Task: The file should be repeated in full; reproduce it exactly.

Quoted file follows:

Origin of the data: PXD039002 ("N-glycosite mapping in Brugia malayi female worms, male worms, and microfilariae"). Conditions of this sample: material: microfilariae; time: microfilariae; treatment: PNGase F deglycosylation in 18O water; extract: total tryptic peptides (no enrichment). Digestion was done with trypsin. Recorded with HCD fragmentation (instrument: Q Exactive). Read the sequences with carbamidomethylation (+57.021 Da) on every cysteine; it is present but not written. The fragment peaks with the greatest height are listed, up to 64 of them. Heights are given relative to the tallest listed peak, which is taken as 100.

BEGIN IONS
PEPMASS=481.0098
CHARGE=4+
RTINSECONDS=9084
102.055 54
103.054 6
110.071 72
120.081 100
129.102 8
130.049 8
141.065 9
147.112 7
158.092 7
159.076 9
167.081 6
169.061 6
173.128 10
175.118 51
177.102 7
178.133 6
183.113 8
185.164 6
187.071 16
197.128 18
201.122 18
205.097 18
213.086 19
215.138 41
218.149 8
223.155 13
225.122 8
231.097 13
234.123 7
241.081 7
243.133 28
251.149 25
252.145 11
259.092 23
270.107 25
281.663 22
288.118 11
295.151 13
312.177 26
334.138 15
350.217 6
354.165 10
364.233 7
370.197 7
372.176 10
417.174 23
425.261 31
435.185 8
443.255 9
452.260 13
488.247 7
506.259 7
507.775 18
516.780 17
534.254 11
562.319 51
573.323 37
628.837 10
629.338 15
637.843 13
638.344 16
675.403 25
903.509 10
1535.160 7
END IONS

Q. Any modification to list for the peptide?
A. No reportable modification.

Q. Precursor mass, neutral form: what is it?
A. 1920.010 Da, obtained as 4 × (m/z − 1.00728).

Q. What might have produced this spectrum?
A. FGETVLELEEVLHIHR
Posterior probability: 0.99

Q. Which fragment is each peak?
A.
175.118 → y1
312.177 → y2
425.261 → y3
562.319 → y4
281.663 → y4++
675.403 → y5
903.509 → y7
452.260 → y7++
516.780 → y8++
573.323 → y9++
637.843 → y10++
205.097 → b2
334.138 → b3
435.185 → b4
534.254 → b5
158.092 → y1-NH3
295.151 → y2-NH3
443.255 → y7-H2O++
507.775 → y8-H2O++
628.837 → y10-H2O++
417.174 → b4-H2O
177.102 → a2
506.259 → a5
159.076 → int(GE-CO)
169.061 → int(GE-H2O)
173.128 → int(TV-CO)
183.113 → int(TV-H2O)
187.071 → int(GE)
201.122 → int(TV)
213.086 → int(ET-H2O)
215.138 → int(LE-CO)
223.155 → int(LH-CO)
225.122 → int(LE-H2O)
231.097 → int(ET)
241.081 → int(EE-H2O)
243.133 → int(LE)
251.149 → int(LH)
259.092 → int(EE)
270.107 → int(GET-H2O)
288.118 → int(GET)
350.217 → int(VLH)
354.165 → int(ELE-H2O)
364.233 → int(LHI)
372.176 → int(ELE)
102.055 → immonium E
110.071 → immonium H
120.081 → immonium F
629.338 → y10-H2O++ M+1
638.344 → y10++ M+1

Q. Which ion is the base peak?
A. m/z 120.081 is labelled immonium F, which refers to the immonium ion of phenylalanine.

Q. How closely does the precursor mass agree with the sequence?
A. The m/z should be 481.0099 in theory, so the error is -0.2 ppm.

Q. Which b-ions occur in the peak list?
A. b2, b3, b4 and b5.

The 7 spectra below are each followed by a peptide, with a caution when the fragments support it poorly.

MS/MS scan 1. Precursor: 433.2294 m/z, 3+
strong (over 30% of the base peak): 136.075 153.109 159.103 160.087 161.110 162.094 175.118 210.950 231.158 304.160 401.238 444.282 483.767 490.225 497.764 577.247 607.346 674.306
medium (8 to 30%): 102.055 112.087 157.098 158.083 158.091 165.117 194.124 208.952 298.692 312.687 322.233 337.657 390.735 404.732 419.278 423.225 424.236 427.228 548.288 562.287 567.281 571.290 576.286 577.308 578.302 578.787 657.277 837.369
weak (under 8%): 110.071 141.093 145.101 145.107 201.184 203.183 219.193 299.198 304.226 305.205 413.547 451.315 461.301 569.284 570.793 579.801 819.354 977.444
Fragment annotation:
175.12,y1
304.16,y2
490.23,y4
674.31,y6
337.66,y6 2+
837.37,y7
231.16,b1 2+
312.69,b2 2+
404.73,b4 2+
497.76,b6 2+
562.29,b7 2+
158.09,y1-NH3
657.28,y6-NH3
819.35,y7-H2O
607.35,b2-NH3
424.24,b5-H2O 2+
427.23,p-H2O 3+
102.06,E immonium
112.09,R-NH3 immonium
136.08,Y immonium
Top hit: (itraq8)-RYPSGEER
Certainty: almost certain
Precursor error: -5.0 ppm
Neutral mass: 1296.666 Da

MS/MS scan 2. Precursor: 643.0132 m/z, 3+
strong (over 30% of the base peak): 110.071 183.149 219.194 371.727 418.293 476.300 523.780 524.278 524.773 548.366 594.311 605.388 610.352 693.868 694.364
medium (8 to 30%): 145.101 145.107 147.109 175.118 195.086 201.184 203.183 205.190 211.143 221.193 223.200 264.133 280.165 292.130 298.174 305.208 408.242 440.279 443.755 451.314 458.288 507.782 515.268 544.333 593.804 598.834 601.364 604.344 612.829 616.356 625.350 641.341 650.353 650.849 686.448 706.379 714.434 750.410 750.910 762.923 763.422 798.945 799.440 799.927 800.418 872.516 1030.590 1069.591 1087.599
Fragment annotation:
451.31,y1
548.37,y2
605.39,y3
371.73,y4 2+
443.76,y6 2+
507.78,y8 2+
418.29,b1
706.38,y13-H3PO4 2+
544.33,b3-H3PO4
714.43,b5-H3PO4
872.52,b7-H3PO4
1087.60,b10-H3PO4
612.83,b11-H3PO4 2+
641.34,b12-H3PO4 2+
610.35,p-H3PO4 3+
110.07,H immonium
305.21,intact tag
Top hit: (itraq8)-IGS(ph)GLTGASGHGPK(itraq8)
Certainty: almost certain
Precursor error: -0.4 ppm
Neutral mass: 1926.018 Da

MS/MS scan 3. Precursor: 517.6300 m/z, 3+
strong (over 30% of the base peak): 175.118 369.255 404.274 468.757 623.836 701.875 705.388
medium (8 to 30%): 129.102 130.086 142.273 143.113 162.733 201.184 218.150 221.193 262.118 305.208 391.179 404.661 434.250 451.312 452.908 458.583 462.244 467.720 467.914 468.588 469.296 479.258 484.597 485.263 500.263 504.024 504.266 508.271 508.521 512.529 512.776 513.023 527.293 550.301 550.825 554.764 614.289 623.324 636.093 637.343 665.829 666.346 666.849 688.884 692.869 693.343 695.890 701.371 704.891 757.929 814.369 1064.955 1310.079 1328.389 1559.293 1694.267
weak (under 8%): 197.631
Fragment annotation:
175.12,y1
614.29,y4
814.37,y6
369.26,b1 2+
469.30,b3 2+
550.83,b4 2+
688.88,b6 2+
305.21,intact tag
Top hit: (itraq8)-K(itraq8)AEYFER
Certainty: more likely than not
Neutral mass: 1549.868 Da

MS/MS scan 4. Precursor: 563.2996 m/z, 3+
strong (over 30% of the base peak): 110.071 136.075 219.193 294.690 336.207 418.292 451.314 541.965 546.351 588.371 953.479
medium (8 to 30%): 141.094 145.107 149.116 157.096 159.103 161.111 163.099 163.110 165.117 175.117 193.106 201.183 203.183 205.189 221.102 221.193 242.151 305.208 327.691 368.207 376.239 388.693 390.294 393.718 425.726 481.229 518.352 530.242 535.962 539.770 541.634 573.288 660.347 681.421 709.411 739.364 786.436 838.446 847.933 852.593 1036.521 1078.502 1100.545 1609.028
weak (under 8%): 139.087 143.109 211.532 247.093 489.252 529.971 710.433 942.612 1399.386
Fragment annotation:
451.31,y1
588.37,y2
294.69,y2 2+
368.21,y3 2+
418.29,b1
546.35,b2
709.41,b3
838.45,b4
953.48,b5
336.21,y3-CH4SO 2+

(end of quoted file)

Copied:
Origin of the data: PXD039002 ("N-glycosite mapping in Brugia malayi female worms, male worms, and microfilariae"). Conditions of this sample: material: microfilariae; time: microfilariae; treatment: PNGase F deglycosylation in 18O water; extract: total tryptic peptides (no enrichment). Digestion was done with trypsin. Recorded with HCD fragmentation (instrument: Q Exactive). Read the sequences with carbamidomethylation (+57.021 Da) on every cysteine; it is present but not written. The fragment peaks with the greatest height are listed, up to 64 of them. Heights are given relative to the tallest listed peak, which is taken as 100.

BEGIN IONS
PEPMASS=481.0098
CHARGE=4+
RTINSECONDS=9084
102.055 54
103.054 6
110.071 72
120.081 100
129.102 8
130.049 8
141.065 9
147.112 7
158.092 7
159.076 9
167.081 6
169.061 6
173.128 10
175.118 51
177.102 7
178.133 6
183.113 8
185.164 6
187.071 16
197.128 18
201.122 18
205.097 18
213.086 19
215.138 41
218.149 8
223.155 13
225.122 8
231.097 13
234.123 7
241.081 7
243.133 28
251.149 25
252.145 11
259.092 23
270.107 25
281.663 22
288.118 11
295.151 13
312.177 26
334.138 15
350.217 6
354.165 10
364.233 7
370.197 7
372.176 10
417.174 23
425.261 31
435.185 8
443.255 9
452.260 13
488.247 7
506.259 7
507.775 18
516.780 17
534.254 11
562.319 51
573.323 37
628.837 10
629.338 15
637.843 13
638.344 16
675.403 25
903.509 10
1535.160 7
END IONS

Q. Any modification to list for the peptide?
A. No reportable modification.

Q. Precursor mass, neutral form: what is it?
A. 1920.010 Da, obtained as 4 × (m/z − 1.00728).

Q. What might have produced this spectrum?
A. FGETVLELEEVLHIHR
Posterior probability: 0.99

Q. Which fragment is each peak?
A.
175.118 → y1
312.177 → y2
425.261 → y3
562.319 → y4
281.663 → y4++
675.403 → y5
903.509 → y7
452.260 → y7++
516.780 → y8++
573.323 → y9++
637.843 → y10++
205.097 → b2
334.138 → b3
435.185 → b4
534.254 → b5
158.092 → y1-NH3
295.151 → y2-NH3
443.255 → y7-H2O++
507.775 → y8-H2O++
628.837 → y10-H2O++
417.174 → b4-H2O
177.102 → a2
506.259 → a5
159.076 → int(GE-CO)
169.061 → int(GE-H2O)
173.128 → int(TV-CO)
183.113 → int(TV-H2O)
187.071 → int(GE)
201.122 → int(TV)
213.086 → int(ET-H2O)
215.138 → int(LE-CO)
223.155 → int(LH-CO)
225.122 → int(LE-H2O)
231.097 → int(ET)
241.081 → int(EE-H2O)
243.133 → int(LE)
251.149 → int(LH)
259.092 → int(EE)
270.107 → int(GET-H2O)
288.118 → int(GET)
350.217 → int(VLH)
354.165 → int(ELE-H2O)
364.233 → int(LHI)
372.176 → int(ELE)
102.055 → immonium E
110.071 → immonium H
120.081 → immonium F
629.338 → y10-H2O++ M+1
638.344 → y10++ M+1

Q. Which ion is the base peak?
A. m/z 120.081 is labelled immonium F, which refers to the immonium ion of phenylalanine.

Q. How closely does the precursor mass agree with the sequence?
A. The m/z should be 481.0099 in theory, so the error is -0.2 ppm.

Q. Which b-ions occur in the peak list?
A. b2, b3, b4 and b5.

The 7 spectra below are each followed by a peptide, with a caution when the fragments support it poorly.

MS/MS scan 1. Precursor: 433.2294 m/z, 3+
strong (over 30% of the base peak): 136.075 153.109 159.103 160.087 161.110 162.094 175.118 210.950 231.158 304.160 401.238 444.282 483.767 490.225 497.764 577.247 607.346 674.306
medium (8 to 30%): 102.055 112.087 157.098 158.083 158.091 165.117 194.124 208.952 298.692 312.687 322.233 337.657 390.735 404.732 419.278 423.225 424.236 427.228 548.288 562.287 567.281 571.290 576.286 577.308 578.302 578.787 657.277 837.369
weak (under 8%): 110.071 141.093 145.101 145.107 201.184 203.183 219.193 299.198 304.226 305.205 413.547 451.315 461.301 569.284 570.793 579.801 819.354 977.444
Fragment annotation:
175.12,y1
304.16,y2
490.23,y4
674.31,y6
337.66,y6 2+
837.37,y7
231.16,b1 2+
312.69,b2 2+
404.73,b4 2+
497.76,b6 2+
562.29,b7 2+
158.09,y1-NH3
657.28,y6-NH3
819.35,y7-H2O
607.35,b2-NH3
424.24,b5-H2O 2+
427.23,p-H2O 3+
102.06,E immonium
112.09,R-NH3 immonium
136.08,Y immonium
Top hit: (itraq8)-RYPSGEER
Certainty: almost certain
Precursor error: -5.0 ppm
Neutral mass: 1296.666 Da

MS/MS scan 2. Precursor: 643.0132 m/z, 3+
strong (over 30% of the base peak): 110.071 183.149 219.194 371.727 418.293 476.300 523.780 524.278 524.773 548.366 594.311 605.388 610.352 693.868 694.364
medium (8 to 30%): 145.101 145.107 147.109 175.118 195.086 201.184 203.183 205.190 211.143 221.193 223.200 264.133 280.165 292.130 298.174 305.208 408.242 440.279 443.755 451.314 458.288 507.782 515.268 544.333 593.804 598.834 601.364 604.344 612.829 616.356 625.350 641.341 650.353 650.849 686.448 706.379 714.434 750.410 750.910 762.923 763.422 798.945 799.440 799.927 800.418 872.516 1030.590 1069.591 1087.599
Fragment annotation:
451.31,y1
548.37,y2
605.39,y3
371.73,y4 2+
443.76,y6 2+
507.78,y8 2+
418.29,b1
706.38,y13-H3PO4 2+
544.33,b3-H3PO4
714.43,b5-H3PO4
872.52,b7-H3PO4
1087.60,b10-H3PO4
612.83,b11-H3PO4 2+
641.34,b12-H3PO4 2+
610.35,p-H3PO4 3+
110.07,H immonium
305.21,intact tag
Top hit: (itraq8)-IGS(ph)GLTGASGHGPK(itraq8)
Certainty: almost certain
Precursor error: -0.4 ppm
Neutral mass: 1926.018 Da

MS/MS scan 3. Precursor: 517.6300 m/z, 3+
strong (over 30% of the base peak): 175.118 369.255 404.274 468.757 623.836 701.875 705.388
medium (8 to 30%): 129.102 130.086 142.273 143.113 162.733 201.184 218.150 221.193 262.118 305.208 391.179 404.661 434.250 451.312 452.908 458.583 462.244 467.720 467.914 468.588 469.296 479.258 484.597 485.263 500.263 504.024 504.266 508.271 508.521 512.529 512.776 513.023 527.293 550.301 550.825 554.764 614.289 623.324 636.093 637.343 665.829 666.346 666.849 688.884 692.869 693.343 695.890 701.371 704.891 757.929 814.369 1064.955 1310.079 1328.389 1559.293 1694.267
weak (under 8%): 197.631
Fragment annotation:
175.12,y1
614.29,y4
814.37,y6
369.26,b1 2+
469.30,b3 2+
550.83,b4 2+
688.88,b6 2+
305.21,intact tag
Top hit: (itraq8)-K(itraq8)AEYFER
Certainty: more likely than not
Neutral mass: 1549.868 Da

MS/MS scan 4. Precursor: 563.2996 m/z, 3+
strong (over 30% of the base peak): 110.071 136.075 219.193 294.690 336.207 418.292 451.314 541.965 546.351 588.371 953.479
medium (8 to 30%): 141.094 145.107 149.116 157.096 159.103 161.111 163.099 163.110 165.117 175.117 193.106 201.183 203.183 205.189 221.102 221.193 242.151 305.208 327.691 368.207 376.239 388.693 390.294 393.718 425.726 481.229 518.352 530.242 535.962 539.770 541.634 573.288 660.347 681.421 709.411 739.364 786.436 838.446 847.933 852.593 1036.521 1078.502 1100.545 1609.028
weak (under 8%): 139.087 143.109 211.532 247.093 489.252 529.971 710.433 942.612 1399.386
Fragment annotation:
451.31,y1
588.37,y2
294.69,y2 2+
368.21,y3 2+
418.29,b1
546.35,b2
709.41,b3
838.45,b4
953.48,b5
336.21,y3-CH4SO 2+